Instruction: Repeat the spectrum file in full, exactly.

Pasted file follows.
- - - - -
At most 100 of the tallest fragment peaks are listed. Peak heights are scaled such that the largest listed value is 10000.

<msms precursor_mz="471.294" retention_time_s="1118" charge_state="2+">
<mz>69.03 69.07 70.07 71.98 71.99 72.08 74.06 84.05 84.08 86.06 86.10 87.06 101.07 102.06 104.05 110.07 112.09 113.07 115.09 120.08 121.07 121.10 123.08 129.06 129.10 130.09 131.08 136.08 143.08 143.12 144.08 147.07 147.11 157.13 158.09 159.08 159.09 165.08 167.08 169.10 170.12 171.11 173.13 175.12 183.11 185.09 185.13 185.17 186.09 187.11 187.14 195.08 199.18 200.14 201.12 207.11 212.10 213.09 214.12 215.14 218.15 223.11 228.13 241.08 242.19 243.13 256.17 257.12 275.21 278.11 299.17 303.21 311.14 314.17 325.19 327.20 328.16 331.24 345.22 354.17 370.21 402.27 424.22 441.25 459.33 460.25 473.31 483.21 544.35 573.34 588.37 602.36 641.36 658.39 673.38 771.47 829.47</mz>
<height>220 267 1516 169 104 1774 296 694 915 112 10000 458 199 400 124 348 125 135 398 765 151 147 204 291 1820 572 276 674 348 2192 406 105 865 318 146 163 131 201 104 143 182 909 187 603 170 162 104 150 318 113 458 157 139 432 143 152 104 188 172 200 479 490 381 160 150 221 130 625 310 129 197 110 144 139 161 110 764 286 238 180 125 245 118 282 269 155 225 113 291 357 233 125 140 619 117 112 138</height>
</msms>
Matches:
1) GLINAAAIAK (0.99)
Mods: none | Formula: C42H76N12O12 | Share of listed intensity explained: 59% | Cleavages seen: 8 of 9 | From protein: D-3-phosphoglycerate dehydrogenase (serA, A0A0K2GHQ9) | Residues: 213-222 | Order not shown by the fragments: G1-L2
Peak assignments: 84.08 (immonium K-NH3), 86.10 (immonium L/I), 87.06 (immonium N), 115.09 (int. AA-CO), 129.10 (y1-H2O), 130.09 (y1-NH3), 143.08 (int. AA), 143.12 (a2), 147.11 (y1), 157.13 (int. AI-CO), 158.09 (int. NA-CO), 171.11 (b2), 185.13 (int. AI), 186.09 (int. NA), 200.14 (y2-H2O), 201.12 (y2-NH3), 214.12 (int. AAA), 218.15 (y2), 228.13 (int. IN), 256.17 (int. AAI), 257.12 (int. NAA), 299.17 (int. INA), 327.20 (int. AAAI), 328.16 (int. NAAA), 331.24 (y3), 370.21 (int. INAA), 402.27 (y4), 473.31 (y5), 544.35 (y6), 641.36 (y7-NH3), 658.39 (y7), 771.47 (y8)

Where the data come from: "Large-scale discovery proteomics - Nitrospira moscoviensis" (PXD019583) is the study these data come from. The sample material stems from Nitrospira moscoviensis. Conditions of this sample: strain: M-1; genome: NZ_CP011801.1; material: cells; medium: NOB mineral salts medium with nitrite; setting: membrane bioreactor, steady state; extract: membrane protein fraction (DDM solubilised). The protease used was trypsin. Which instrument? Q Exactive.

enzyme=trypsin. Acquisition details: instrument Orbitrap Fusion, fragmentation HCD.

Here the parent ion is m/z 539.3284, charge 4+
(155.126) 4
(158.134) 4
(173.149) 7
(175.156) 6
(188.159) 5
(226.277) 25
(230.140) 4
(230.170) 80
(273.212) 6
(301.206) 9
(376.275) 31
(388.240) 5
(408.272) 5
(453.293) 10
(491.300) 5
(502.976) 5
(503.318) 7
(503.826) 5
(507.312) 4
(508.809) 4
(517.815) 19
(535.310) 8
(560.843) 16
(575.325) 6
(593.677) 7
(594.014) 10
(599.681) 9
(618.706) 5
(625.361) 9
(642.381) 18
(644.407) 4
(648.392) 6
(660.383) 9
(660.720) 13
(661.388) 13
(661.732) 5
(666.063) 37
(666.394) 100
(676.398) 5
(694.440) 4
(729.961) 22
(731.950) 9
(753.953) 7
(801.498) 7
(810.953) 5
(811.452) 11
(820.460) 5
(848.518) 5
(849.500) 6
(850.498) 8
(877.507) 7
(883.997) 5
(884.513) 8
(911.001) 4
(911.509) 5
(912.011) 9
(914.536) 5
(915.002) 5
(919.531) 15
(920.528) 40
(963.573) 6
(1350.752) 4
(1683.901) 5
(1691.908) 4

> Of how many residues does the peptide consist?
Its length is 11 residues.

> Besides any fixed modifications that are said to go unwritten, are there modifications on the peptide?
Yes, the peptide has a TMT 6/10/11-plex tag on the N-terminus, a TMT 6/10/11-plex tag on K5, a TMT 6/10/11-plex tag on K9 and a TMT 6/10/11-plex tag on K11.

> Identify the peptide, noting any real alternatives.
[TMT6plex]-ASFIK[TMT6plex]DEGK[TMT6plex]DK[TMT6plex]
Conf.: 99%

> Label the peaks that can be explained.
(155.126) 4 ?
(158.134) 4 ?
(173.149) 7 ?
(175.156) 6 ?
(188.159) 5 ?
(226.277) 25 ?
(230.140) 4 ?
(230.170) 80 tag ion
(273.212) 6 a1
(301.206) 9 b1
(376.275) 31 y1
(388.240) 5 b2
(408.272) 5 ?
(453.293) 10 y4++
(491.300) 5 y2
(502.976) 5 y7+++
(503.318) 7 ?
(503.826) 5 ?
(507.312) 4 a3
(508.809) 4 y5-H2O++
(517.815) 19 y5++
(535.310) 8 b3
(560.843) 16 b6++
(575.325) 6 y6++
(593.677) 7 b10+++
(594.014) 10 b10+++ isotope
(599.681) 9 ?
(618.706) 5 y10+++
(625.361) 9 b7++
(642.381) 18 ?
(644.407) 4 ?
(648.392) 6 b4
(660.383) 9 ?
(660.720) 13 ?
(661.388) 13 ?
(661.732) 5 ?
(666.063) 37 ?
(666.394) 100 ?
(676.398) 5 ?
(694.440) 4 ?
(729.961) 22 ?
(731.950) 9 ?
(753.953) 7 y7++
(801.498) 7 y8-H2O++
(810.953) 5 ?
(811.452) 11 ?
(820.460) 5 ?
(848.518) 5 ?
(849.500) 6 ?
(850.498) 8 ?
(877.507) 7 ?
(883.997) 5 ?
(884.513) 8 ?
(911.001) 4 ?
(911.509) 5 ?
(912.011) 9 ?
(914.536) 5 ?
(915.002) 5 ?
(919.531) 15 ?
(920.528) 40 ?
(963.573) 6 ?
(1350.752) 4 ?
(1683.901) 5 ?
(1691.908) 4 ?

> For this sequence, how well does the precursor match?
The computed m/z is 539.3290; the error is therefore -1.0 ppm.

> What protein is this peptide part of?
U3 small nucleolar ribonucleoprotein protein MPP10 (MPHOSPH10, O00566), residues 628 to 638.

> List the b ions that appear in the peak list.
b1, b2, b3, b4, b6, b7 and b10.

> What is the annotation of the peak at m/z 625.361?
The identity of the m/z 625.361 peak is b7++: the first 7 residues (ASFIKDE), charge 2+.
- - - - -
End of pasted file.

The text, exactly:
At most 100 of the tallest fragment peaks are listed. Peak heights are scaled such that the largest listed value is 10000.

<msms precursor_mz="471.294" retention_time_s="1118" charge_state="2+">
<mz>69.03 69.07 70.07 71.98 71.99 72.08 74.06 84.05 84.08 86.06 86.10 87.06 101.07 102.06 104.05 110.07 112.09 113.07 115.09 120.08 121.07 121.10 123.08 129.06 129.10 130.09 131.08 136.08 143.08 143.12 144.08 147.07 147.11 157.13 158.09 159.08 159.09 165.08 167.08 169.10 170.12 171.11 173.13 175.12 183.11 185.09 185.13 185.17 186.09 187.11 187.14 195.08 199.18 200.14 201.12 207.11 212.10 213.09 214.12 215.14 218.15 223.11 228.13 241.08 242.19 243.13 256.17 257.12 275.21 278.11 299.17 303.21 311.14 314.17 325.19 327.20 328.16 331.24 345.22 354.17 370.21 402.27 424.22 441.25 459.33 460.25 473.31 483.21 544.35 573.34 588.37 602.36 641.36 658.39 673.38 771.47 829.47</mz>
<height>220 267 1516 169 104 1774 296 694 915 112 10000 458 199 400 124 348 125 135 398 765 151 147 204 291 1820 572 276 674 348 2192 406 105 865 318 146 163 131 201 104 143 182 909 187 603 170 162 104 150 318 113 458 157 139 432 143 152 104 188 172 200 479 490 381 160 150 221 130 625 310 129 197 110 144 139 161 110 764 286 238 180 125 245 118 282 269 155 225 113 291 357 233 125 140 619 117 112 138</height>
</msms>
Matches:
1) GLINAAAIAK (0.99)
Mods: none | Formula: C42H76N12O12 | Share of listed intensity explained: 59% | Cleavages seen: 8 of 9 | From protein: D-3-phosphoglycerate dehydrogenase (serA, A0A0K2GHQ9) | Residues: 213-222 | Order not shown by the fragments: G1-L2
Peak assignments: 84.08 (immonium K-NH3), 86.10 (immonium L/I), 87.06 (immonium N), 115.09 (int. AA-CO), 129.10 (y1-H2O), 130.09 (y1-NH3), 143.08 (int. AA), 143.12 (a2), 147.11 (y1), 157.13 (int. AI-CO), 158.09 (int. NA-CO), 171.11 (b2), 185.13 (int. AI), 186.09 (int. NA), 200.14 (y2-H2O), 201.12 (y2-NH3), 214.12 (int. AAA), 218.15 (y2), 228.13 (int. IN), 256.17 (int. AAI), 257.12 (int. NAA), 299.17 (int. INA), 327.20 (int. AAAI), 328.16 (int. NAAA), 331.24 (y3), 370.21 (int. INAA), 402.27 (y4), 473.31 (y5), 544.35 (y6), 641.36 (y7-NH3), 658.39 (y7), 771.47 (y8)

Where the data come from: "Large-scale discovery proteomics - Nitrospira moscoviensis" (PXD019583) is the study these data come from. The sample material stems from Nitrospira moscoviensis. Conditions of this sample: strain: M-1; genome: NZ_CP011801.1; material: cells; medium: NOB mineral salts medium with nitrite; setting: membrane bioreactor, steady state; extract: membrane protein fraction (DDM solubilised). The protease used was trypsin. Which instrument? Q Exactive.

enzyme=trypsin. Acquisition details: instrument Orbitrap Fusion, fragmentation HCD.

Here the parent ion is m/z 539.3284, charge 4+
(155.126) 4
(158.134) 4
(173.149) 7
(175.156) 6
(188.159) 5
(226.277) 25
(230.140) 4
(230.170) 80
(273.212) 6
(301.206) 9
(376.275) 31
(388.240) 5
(408.272) 5
(453.293) 10
(491.300) 5
(502.976) 5
(503.318) 7
(503.826) 5
(507.312) 4
(508.809) 4
(517.815) 19
(535.310) 8
(560.843) 16
(575.325) 6
(593.677) 7
(594.014) 10
(599.681) 9
(618.706) 5
(625.361) 9
(642.381) 18
(644.407) 4
(648.392) 6
(660.383) 9
(660.720) 13
(661.388) 13
(661.732) 5
(666.063) 37
(666.394) 100
(676.398) 5
(694.440) 4
(729.961) 22
(731.950) 9
(753.953) 7
(801.498) 7
(810.953) 5
(811.452) 11
(820.460) 5
(848.518) 5
(849.500) 6
(850.498) 8
(877.507) 7
(883.997) 5
(884.513) 8
(911.001) 4
(911.509) 5
(912.011) 9
(914.536) 5
(915.002) 5
(919.531) 15
(920.528) 40
(963.573) 6
(1350.752) 4
(1683.901) 5
(1691.908) 4

> Of how many residues does the peptide consist?
Its length is 11 residues.

> Besides any fixed modifications that are said to go unwritten, are there modifications on the peptide?
Yes, the peptide has a TMT 6/10/11-plex tag on the N-terminus, a TMT 6/10/11-plex tag on K5, a TMT 6/10/11-plex tag on K9 and a TMT 6/10/11-plex tag on K11.

> Identify the peptide, noting any real alternatives.
[TMT6plex]-ASFIK[TMT6plex]DEGK[TMT6plex]DK[TMT6plex]
Conf.: 99%

> Label the peaks that can be explained.
(155.126) 4 ?
(158.134) 4 ?
(173.149) 7 ?
(175.156) 6 ?
(188.159) 5 ?
(226.277) 25 ?
(230.140) 4 ?
(230.170) 80 tag ion
(273.212) 6 a1
(301.206) 9 b1
(376.275) 31 y1
(388.240) 5 b2
(408.272) 5 ?
(453.293) 10 y4++
(491.300) 5 y2
(502.976) 5 y7+++
(503.318) 7 ?
(503.826) 5 ?
(507.312) 4 a3
(508.809) 4 y5-H2O++
(517.815) 19 y5++
(535.310) 8 b3
(560.843) 16 b6++
(575.325) 6 y6++
(593.677) 7 b10+++
(594.014) 10 b10+++ isotope
(599.681) 9 ?
(618.706) 5 y10+++
(625.361) 9 b7++
(642.381) 18 ?
(644.407) 4 ?
(648.392) 6 b4
(660.383) 9 ?
(660.720) 13 ?
(661.388) 13 ?
(661.732) 5 ?
(666.063) 37 ?
(666.394) 100 ?
(676.398) 5 ?
(694.440) 4 ?
(729.961) 22 ?
(731.950) 9 ?
(753.953) 7 y7++
(801.498) 7 y8-H2O++
(810.953) 5 ?
(811.452) 11 ?
(820.460) 5 ?
(848.518) 5 ?
(849.500) 6 ?
(850.498) 8 ?
(877.507) 7 ?
(883.997) 5 ?
(884.513) 8 ?
(911.001) 4 ?
(911.509) 5 ?
(912.011) 9 ?
(914.536) 5 ?
(915.002) 5 ?
(919.531) 15 ?
(920.528) 40 ?
(963.573) 6 ?
(1350.752) 4 ?
(1683.901) 5 ?
(1691.908) 4 ?

> For this sequence, how well does the precursor match?
The computed m/z is 539.3290; the error is therefore -1.0 ppm.

> What protein is this peptide part of?
U3 small nucleolar ribonucleoprotein protein MPP10 (MPHOSPH10, O00566), residues 628 to 638.

> List the b ions that appear in the peak list.
b1, b2, b3, b4, b6, b7 and b10.

> What is the annotation of the peak at m/z 625.361?
The identity of the m/z 625.361 peak is b7++: the first 7 residues (ASFIKDE), charge 2+.